Given that Russia might well be headed toward having an excess oil export
capacity and facing a possible reorientation of its oil exports, there could be
signiﬁcant implications for the United States and its allies. Various countries
in the crude oil value chain will feel the effects differently.
The Global Oil Markets
The global oil markets will beneﬁt from greater certainty about the total vol-
umes of crude oil ﬂowing from Russia. With its new export capacity, Russia
will have more ﬂexibility to respond to the potential disruptions caused by the
countries across which Russia transports oil (transit countries).
What is less certain is Russia’s ability to have an impact on international
oil prices. Such an ability would be highly contingent on its relations with
the oil cartel OPEC. So far, its reluctance, and occasionally its inability, to
cooperate with OPEC has been a stabilizing factor for global oil markets. But
as Moscow faces growing difﬁculties in expanding its oil output, while its oil
production costs are rising, it may reevaluate its relations with OPEC in pur-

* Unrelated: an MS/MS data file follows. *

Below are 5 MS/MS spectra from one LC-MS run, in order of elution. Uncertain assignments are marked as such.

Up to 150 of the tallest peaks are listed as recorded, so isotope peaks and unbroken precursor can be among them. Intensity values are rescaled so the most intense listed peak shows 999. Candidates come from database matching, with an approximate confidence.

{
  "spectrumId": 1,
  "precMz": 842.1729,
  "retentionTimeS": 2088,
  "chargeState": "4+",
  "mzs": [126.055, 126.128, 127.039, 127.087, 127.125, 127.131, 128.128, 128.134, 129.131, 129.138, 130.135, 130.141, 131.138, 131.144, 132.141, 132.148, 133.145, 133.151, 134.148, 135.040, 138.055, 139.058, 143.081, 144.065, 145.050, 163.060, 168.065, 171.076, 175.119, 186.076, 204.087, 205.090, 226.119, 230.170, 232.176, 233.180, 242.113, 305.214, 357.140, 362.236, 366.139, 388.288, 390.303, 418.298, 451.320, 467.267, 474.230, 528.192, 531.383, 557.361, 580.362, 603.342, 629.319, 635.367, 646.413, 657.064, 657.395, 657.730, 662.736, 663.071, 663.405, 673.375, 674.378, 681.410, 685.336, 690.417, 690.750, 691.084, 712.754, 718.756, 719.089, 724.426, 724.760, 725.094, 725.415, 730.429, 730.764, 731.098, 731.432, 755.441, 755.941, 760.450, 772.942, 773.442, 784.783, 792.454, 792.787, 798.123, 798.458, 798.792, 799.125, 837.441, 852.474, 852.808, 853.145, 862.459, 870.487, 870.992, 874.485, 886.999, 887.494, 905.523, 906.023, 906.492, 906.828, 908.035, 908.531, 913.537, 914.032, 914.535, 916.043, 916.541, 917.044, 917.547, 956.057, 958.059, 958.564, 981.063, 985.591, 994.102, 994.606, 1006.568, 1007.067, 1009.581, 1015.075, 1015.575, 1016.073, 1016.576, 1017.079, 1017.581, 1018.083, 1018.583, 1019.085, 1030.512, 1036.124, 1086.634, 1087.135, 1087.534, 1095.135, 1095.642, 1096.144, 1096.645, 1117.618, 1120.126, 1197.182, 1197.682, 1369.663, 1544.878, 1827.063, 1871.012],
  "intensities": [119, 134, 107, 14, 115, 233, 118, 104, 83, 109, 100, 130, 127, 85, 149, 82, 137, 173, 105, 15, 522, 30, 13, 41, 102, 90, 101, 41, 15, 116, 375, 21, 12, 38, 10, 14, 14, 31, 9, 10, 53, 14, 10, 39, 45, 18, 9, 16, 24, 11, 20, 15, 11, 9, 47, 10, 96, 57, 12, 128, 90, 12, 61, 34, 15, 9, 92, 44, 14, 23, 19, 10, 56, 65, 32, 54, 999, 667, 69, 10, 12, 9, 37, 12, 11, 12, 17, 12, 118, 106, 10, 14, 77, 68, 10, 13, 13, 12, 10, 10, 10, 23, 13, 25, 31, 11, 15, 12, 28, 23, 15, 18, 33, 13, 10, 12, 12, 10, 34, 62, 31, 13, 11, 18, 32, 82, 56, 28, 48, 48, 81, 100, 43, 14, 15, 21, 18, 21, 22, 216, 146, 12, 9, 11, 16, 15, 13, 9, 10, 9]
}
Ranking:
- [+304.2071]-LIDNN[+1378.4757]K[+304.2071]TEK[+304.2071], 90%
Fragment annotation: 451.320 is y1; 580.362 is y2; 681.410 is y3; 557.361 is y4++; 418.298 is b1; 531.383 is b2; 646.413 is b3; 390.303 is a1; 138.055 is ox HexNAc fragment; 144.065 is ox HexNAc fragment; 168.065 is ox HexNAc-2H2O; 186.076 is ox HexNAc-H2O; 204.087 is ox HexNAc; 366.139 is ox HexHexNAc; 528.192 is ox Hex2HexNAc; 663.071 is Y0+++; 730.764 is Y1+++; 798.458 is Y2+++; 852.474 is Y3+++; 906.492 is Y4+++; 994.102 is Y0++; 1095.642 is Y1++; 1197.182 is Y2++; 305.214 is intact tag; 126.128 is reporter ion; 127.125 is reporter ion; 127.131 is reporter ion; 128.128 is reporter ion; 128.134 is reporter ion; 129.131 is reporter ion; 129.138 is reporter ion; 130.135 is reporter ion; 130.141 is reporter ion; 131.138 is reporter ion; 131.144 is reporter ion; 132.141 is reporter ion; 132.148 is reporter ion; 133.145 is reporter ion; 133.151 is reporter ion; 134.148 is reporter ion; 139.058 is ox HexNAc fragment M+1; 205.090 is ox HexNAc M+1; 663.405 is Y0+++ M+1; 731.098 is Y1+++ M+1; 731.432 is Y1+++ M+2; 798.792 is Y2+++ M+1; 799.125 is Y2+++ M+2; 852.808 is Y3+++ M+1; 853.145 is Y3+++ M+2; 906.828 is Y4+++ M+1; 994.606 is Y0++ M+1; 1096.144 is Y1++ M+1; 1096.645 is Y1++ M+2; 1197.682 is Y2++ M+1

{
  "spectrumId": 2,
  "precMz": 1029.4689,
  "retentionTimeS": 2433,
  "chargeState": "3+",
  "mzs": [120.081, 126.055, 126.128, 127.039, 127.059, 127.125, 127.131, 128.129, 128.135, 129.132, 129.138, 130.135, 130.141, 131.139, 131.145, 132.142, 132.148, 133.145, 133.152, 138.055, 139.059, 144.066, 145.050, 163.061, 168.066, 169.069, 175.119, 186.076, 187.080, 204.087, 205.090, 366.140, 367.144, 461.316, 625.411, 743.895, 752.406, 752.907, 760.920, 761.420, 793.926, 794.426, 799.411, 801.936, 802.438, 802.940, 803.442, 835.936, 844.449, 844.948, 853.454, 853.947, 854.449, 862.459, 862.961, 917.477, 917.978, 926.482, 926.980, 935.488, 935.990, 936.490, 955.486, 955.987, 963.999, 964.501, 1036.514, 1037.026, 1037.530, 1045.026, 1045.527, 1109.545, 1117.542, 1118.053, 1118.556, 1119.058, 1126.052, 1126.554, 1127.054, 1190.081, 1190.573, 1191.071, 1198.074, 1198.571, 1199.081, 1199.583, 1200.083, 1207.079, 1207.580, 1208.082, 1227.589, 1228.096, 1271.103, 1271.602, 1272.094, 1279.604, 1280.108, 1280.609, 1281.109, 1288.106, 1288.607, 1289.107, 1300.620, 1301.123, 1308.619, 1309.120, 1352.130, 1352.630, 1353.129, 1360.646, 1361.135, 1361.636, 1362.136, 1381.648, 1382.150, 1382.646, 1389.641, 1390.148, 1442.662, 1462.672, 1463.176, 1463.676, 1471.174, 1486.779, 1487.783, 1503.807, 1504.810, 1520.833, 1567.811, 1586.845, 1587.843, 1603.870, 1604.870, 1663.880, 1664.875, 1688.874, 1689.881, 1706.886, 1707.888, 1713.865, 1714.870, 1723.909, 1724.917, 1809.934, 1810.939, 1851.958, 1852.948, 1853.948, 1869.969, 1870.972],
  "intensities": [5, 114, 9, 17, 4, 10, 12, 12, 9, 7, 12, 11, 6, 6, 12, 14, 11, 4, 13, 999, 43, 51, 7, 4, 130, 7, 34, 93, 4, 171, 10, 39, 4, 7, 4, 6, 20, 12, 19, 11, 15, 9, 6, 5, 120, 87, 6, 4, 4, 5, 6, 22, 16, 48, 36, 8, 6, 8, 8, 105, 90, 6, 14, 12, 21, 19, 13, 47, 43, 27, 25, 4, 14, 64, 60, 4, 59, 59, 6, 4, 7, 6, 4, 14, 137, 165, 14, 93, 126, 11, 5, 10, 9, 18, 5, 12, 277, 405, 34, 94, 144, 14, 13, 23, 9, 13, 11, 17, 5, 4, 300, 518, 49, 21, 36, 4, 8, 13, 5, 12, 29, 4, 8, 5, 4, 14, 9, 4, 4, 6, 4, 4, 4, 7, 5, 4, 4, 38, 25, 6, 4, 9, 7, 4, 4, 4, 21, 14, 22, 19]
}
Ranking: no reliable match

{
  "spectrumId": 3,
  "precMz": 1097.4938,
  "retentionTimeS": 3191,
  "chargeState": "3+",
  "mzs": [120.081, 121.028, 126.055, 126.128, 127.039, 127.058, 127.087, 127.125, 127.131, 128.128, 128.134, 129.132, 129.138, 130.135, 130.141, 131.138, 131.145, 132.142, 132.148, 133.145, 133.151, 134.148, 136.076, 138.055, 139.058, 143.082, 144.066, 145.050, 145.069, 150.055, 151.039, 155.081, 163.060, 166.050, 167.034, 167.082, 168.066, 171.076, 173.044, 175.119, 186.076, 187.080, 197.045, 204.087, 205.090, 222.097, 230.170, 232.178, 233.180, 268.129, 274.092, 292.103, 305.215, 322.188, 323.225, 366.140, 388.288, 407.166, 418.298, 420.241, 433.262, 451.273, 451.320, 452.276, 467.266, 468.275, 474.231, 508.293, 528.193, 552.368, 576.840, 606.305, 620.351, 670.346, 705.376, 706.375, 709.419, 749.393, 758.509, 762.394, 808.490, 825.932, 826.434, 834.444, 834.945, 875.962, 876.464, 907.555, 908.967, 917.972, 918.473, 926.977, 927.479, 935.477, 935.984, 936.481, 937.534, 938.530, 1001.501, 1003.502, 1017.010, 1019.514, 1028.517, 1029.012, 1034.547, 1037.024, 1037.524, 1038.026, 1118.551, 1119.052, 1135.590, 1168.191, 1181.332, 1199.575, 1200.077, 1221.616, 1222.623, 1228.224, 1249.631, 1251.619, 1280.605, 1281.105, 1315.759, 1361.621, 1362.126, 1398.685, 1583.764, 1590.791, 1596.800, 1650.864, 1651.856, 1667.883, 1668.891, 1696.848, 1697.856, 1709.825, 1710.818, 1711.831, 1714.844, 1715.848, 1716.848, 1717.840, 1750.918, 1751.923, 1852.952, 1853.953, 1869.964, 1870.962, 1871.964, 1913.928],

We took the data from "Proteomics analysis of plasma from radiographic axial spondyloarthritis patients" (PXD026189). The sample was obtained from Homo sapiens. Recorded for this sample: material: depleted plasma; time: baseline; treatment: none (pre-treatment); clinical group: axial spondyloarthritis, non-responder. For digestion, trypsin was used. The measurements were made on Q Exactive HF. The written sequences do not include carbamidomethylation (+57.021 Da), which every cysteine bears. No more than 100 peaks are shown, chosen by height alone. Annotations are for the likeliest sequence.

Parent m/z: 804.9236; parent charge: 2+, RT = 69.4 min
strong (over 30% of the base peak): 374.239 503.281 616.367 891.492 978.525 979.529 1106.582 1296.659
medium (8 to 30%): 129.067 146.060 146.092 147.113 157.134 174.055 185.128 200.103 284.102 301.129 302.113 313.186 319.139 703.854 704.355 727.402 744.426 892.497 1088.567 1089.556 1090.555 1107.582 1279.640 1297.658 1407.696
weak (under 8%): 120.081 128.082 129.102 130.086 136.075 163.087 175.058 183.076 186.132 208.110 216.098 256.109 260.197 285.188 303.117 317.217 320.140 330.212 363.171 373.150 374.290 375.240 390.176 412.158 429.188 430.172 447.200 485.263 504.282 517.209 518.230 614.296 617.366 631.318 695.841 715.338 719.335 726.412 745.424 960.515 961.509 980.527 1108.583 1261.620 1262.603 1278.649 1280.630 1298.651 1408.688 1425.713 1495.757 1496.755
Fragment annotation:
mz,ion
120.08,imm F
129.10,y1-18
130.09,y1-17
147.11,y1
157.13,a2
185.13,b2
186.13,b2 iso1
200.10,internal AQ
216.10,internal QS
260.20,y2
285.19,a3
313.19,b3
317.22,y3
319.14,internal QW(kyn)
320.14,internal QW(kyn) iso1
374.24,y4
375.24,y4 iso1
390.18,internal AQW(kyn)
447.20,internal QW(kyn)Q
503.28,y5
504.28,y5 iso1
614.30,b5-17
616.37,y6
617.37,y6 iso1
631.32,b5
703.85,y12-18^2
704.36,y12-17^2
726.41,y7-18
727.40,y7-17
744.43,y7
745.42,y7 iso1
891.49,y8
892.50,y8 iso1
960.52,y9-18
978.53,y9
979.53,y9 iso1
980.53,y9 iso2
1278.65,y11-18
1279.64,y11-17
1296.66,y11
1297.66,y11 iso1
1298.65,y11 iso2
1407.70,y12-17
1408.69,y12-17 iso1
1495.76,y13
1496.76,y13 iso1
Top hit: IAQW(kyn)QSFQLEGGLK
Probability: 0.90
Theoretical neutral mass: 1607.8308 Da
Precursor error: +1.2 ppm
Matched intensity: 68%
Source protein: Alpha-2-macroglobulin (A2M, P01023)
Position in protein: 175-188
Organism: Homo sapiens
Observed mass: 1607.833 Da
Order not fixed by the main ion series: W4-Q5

suit of higher oil prices. Thus the possibility of a potential improvement in its
ability to cooperate with OPEC cannot be overlooked.
However, even in the context of redeﬁned Russian–OPEC relations, Russia’s
role in international oil markets will face signiﬁcant constraints. First, having
the power to set global oil prices and acquiring a leading role in the cartel
requires possessing excess production capacity, not necessarily excess export
capacity. What matters is the total volume that a country can supply or with-
hold from the oil markets with relative ease. Unlike Saudi Arabia, Russia pos-
sesses no excess production capacity, and given its production prospects, it is
not likely to attain one in the future. Second, Russia’s economy and federal
budget are heavily dependent on oil revenues, and it will take time to move
away from this economic model. Russia does not have an interest in limiting
its own crude oil exports.
The United States
Growing volumes of crude oil from Russia’s eastern region have already started